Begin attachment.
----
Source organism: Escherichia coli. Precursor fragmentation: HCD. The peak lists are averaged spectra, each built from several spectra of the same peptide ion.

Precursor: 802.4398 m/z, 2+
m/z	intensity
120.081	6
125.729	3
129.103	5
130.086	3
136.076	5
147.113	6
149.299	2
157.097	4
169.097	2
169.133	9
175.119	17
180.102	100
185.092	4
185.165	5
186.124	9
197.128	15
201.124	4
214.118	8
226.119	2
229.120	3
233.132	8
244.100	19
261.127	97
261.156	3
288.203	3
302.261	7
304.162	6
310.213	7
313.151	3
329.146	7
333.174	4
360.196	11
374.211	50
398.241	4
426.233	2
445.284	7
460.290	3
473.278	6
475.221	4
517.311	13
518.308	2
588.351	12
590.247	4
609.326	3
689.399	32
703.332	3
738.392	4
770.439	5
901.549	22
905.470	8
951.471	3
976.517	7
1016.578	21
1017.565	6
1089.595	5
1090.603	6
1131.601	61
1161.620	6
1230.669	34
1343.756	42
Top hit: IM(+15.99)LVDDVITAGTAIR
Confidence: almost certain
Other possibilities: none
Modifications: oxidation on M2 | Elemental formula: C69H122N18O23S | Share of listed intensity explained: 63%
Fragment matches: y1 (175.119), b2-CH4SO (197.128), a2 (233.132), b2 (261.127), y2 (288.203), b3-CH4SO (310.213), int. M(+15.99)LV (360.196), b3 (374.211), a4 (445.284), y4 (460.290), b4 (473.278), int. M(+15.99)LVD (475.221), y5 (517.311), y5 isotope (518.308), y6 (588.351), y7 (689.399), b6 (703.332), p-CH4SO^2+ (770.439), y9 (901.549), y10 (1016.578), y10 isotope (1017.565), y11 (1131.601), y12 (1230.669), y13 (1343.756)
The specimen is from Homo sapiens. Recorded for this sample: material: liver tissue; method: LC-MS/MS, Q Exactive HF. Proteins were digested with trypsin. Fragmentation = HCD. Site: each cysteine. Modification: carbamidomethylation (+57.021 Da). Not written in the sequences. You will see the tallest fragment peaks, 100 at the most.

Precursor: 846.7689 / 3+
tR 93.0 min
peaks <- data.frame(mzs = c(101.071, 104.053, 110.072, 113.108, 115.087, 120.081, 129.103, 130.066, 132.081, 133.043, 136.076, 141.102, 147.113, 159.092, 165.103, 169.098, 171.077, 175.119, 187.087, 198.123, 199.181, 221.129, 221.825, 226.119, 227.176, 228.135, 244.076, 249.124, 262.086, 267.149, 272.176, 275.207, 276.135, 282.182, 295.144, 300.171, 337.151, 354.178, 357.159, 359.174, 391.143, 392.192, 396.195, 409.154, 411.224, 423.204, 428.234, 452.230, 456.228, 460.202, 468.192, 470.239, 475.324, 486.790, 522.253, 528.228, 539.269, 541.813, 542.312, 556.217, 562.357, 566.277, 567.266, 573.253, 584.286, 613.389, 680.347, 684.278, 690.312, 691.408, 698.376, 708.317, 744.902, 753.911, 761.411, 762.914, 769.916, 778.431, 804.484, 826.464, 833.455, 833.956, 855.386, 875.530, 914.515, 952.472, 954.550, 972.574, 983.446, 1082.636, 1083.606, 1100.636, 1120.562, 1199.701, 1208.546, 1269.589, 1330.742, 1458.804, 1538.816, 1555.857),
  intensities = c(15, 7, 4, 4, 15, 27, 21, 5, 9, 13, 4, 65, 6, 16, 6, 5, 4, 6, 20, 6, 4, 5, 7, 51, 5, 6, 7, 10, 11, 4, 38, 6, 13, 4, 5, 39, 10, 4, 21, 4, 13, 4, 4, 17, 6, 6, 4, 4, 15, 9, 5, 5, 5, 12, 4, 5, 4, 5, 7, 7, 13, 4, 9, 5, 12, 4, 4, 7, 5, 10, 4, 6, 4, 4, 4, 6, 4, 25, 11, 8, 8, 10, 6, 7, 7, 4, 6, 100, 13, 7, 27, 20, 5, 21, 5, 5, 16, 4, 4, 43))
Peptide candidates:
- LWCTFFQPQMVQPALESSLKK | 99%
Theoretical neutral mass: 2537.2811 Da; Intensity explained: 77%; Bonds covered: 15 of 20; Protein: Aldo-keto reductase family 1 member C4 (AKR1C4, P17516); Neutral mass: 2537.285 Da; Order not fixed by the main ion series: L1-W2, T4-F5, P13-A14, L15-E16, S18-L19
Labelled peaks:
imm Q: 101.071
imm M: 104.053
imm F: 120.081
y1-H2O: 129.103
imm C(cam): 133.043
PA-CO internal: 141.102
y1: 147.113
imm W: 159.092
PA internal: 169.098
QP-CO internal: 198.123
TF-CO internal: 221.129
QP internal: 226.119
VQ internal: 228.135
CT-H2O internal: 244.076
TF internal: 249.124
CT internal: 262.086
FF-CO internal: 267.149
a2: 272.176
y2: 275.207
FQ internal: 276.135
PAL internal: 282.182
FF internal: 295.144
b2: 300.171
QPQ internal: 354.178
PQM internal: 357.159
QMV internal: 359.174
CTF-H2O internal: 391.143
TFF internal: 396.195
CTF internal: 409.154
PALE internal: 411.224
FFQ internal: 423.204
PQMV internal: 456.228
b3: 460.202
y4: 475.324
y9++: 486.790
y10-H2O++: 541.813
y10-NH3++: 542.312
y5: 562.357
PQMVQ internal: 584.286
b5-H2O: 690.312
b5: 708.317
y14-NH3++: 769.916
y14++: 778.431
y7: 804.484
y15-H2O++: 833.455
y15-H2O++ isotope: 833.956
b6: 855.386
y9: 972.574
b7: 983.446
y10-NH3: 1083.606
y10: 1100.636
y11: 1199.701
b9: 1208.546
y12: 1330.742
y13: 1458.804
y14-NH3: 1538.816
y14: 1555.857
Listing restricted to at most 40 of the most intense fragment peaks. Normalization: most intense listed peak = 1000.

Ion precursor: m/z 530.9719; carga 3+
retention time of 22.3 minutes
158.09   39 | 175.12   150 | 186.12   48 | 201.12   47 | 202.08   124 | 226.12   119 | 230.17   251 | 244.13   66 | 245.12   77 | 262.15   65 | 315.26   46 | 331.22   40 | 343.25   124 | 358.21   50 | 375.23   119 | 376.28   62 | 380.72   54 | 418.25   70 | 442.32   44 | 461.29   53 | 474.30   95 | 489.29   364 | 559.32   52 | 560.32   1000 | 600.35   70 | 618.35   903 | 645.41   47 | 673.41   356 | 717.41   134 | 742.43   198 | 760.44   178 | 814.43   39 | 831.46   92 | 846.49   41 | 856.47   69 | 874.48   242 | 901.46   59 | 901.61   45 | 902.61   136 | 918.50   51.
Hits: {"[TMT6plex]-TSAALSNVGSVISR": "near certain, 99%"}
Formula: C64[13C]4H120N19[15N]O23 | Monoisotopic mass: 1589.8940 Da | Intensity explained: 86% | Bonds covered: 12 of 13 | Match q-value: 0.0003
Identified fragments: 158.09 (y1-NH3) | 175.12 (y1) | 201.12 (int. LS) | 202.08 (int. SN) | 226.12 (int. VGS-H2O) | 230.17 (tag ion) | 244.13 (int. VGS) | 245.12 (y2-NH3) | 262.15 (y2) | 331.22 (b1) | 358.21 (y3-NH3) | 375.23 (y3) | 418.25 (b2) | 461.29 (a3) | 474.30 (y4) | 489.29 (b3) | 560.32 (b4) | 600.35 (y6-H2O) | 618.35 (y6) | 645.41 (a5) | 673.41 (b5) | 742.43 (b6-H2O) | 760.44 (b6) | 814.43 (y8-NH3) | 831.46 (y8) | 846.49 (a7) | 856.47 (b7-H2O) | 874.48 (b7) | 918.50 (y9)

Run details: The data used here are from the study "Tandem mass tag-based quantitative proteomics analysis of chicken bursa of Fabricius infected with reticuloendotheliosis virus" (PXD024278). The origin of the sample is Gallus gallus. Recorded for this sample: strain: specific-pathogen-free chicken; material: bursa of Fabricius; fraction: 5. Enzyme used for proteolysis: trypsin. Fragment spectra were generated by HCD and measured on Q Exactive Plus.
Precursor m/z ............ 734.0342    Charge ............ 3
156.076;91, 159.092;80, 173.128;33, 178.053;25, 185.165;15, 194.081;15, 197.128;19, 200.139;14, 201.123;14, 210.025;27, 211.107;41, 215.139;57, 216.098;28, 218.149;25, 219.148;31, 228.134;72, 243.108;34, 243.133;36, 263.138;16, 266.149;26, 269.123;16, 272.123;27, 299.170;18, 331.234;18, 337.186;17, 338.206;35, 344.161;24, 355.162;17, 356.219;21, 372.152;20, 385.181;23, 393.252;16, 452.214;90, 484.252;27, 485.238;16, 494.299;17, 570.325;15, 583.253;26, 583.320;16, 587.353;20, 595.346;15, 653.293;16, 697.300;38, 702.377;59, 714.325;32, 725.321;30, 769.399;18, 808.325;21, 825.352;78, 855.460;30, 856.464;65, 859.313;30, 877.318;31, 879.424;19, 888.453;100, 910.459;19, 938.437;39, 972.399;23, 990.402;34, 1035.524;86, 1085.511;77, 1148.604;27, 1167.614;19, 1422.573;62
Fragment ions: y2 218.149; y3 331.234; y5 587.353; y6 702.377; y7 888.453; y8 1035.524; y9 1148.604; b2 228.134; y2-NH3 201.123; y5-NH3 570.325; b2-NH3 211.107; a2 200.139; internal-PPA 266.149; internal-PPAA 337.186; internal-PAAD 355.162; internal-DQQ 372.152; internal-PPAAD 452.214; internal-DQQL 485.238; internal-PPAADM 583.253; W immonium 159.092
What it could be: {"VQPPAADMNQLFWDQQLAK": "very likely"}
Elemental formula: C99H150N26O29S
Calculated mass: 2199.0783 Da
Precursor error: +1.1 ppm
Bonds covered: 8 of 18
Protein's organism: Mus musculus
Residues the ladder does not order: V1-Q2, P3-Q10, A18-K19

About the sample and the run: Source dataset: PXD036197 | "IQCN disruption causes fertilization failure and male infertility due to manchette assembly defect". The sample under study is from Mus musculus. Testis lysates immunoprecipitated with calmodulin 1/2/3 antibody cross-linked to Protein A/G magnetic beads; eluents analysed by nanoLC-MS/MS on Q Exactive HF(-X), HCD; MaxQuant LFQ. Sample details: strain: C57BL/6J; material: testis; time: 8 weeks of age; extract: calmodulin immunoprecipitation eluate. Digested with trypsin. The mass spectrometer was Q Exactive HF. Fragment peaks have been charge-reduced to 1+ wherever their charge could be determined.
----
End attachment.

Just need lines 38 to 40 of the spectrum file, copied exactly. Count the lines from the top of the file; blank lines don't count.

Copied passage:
426.233	2
445.284	7
460.290	3